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challis

or chal·lie, chal·ly

[shal-ee]
noun
  1. a soft fabric of plain weave in wool, cotton, rayon, or other staple fiber, either in a solid color or, more often, a small print.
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Origin of challis

First recorded in 1840–50; perhaps after Challis, a surname
Dictionary.com Unabridged Based on the Random House Unabridged Dictionary, © Random House, Inc. 2018

Examples from the Web for challis

Historical Examples of challis

  • Professor Challis points this out very conclusively in the Phil.

    Aether and Gravitation

    William George Hooper

  • "Mrs. Thornton is out in the garden, but I will call her," said Mrs. Challis—or I supposed it was she.

    Seek and Find

    Oliver Optic

  • Mrs. Challis, after I had paid her bill, continued to object to the departure of her boarder.

    Seek and Find

    Oliver Optic

  • The plan of search adopted by Professor Challis was an onerous one.

    The Story of the Heavens

    Robert Stawell Ball

  • "The neighbours are not highly intelligent, I suspect," said Challis.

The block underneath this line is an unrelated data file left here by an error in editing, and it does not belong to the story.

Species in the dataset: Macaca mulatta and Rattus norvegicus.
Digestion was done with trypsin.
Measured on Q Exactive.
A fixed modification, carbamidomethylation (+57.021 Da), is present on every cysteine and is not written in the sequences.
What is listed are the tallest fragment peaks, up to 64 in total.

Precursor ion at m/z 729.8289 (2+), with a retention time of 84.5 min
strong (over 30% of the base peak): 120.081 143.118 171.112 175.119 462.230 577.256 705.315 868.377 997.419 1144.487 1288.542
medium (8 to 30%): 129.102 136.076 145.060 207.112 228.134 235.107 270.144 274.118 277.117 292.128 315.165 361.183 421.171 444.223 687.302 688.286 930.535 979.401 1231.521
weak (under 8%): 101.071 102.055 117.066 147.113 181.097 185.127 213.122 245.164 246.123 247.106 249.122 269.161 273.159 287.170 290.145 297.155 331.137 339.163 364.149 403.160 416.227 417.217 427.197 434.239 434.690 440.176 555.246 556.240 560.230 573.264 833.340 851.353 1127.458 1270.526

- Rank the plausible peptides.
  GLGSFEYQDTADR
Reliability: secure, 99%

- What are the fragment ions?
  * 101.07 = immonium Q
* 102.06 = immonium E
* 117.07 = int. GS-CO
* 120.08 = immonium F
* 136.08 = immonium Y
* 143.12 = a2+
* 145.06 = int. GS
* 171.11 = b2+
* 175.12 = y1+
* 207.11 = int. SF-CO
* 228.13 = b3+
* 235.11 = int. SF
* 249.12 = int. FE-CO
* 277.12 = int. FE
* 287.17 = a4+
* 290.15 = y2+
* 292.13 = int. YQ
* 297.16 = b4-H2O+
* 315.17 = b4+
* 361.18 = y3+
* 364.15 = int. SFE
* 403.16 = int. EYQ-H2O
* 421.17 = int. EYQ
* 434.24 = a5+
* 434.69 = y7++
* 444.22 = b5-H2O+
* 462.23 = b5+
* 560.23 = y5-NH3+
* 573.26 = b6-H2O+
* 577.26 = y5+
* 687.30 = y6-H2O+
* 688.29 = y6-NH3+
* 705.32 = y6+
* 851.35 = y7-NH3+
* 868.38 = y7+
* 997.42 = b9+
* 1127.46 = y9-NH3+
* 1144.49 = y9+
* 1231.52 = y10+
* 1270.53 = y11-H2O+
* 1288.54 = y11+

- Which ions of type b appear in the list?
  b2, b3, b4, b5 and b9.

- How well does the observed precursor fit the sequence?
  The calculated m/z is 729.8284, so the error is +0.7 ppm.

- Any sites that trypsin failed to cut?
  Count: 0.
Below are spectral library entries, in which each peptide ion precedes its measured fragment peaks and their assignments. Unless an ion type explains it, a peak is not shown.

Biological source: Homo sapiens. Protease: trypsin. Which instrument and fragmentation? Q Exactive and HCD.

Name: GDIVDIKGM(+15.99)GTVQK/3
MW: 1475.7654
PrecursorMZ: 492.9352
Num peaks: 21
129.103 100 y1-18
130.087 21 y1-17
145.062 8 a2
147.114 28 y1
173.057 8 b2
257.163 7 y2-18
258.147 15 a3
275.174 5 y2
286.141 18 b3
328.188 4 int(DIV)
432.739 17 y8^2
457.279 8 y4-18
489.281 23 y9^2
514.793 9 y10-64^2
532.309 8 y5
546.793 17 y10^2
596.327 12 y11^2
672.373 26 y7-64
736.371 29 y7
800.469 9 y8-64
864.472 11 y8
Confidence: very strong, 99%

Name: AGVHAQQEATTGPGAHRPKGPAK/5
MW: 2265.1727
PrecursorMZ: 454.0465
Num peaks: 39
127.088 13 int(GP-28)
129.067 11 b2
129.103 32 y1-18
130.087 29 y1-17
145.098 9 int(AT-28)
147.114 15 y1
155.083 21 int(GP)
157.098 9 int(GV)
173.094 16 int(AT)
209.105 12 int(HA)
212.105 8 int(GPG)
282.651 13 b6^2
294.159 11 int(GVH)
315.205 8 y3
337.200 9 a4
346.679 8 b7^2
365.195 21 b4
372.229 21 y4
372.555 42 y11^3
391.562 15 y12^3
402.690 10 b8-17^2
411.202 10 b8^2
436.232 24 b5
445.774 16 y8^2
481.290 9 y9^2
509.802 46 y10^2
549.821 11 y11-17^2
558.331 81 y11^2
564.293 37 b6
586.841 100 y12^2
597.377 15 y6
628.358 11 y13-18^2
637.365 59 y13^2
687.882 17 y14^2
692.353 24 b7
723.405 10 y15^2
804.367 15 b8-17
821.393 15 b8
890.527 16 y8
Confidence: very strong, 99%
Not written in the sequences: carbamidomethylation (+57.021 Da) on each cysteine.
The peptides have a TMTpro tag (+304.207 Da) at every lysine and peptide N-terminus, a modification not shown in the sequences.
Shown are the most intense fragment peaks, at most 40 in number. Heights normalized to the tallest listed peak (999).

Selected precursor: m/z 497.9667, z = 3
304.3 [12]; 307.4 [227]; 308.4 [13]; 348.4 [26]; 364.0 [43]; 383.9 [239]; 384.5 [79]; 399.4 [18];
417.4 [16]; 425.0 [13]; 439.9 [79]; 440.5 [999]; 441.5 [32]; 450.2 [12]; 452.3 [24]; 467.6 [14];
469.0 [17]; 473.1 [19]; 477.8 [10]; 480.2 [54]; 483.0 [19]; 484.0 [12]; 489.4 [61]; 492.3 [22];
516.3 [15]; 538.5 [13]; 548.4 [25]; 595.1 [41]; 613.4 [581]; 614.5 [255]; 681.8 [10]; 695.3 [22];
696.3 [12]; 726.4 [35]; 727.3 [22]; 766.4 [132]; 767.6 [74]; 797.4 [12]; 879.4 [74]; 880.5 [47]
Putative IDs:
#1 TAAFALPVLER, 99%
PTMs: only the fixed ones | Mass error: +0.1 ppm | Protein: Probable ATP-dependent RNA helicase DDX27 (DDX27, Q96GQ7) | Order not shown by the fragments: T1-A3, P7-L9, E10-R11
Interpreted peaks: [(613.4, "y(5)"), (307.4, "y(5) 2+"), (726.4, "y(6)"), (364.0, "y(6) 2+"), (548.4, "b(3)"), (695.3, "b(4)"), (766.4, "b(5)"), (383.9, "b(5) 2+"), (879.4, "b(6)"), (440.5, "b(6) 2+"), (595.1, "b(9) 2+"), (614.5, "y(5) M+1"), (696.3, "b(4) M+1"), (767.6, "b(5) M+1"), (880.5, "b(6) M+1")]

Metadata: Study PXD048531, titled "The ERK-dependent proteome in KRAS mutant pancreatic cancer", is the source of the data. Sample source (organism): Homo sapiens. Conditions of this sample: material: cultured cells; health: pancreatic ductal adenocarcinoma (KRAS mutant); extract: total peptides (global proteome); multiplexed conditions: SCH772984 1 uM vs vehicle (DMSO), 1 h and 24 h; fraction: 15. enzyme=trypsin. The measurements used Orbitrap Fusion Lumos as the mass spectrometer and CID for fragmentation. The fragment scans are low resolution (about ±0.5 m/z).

The Wonder

    J. D. Beresford


British Dictionary definitions for challis

challis

challie (ˈʃælɪ)

noun
  1. a lightweight plain-weave fabric of wool, cotton, etc, usually with a printed design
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Word Origin for challis

C19: probably from a surname
Collins English Dictionary - Complete & Unabridged 2012 Digital Edition © William Collins Sons & Co. Ltd. 1979, 1986 © HarperCollins Publishers 1998, 2000, 2003, 2005, 2006, 2007, 2009, 2012

Word Origin and History for challis

n.

type of fabric for ladies' dresses, 1849, of unknown origin, perhaps from the surname.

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Online Etymology Dictionary, © 2010 Douglas Harper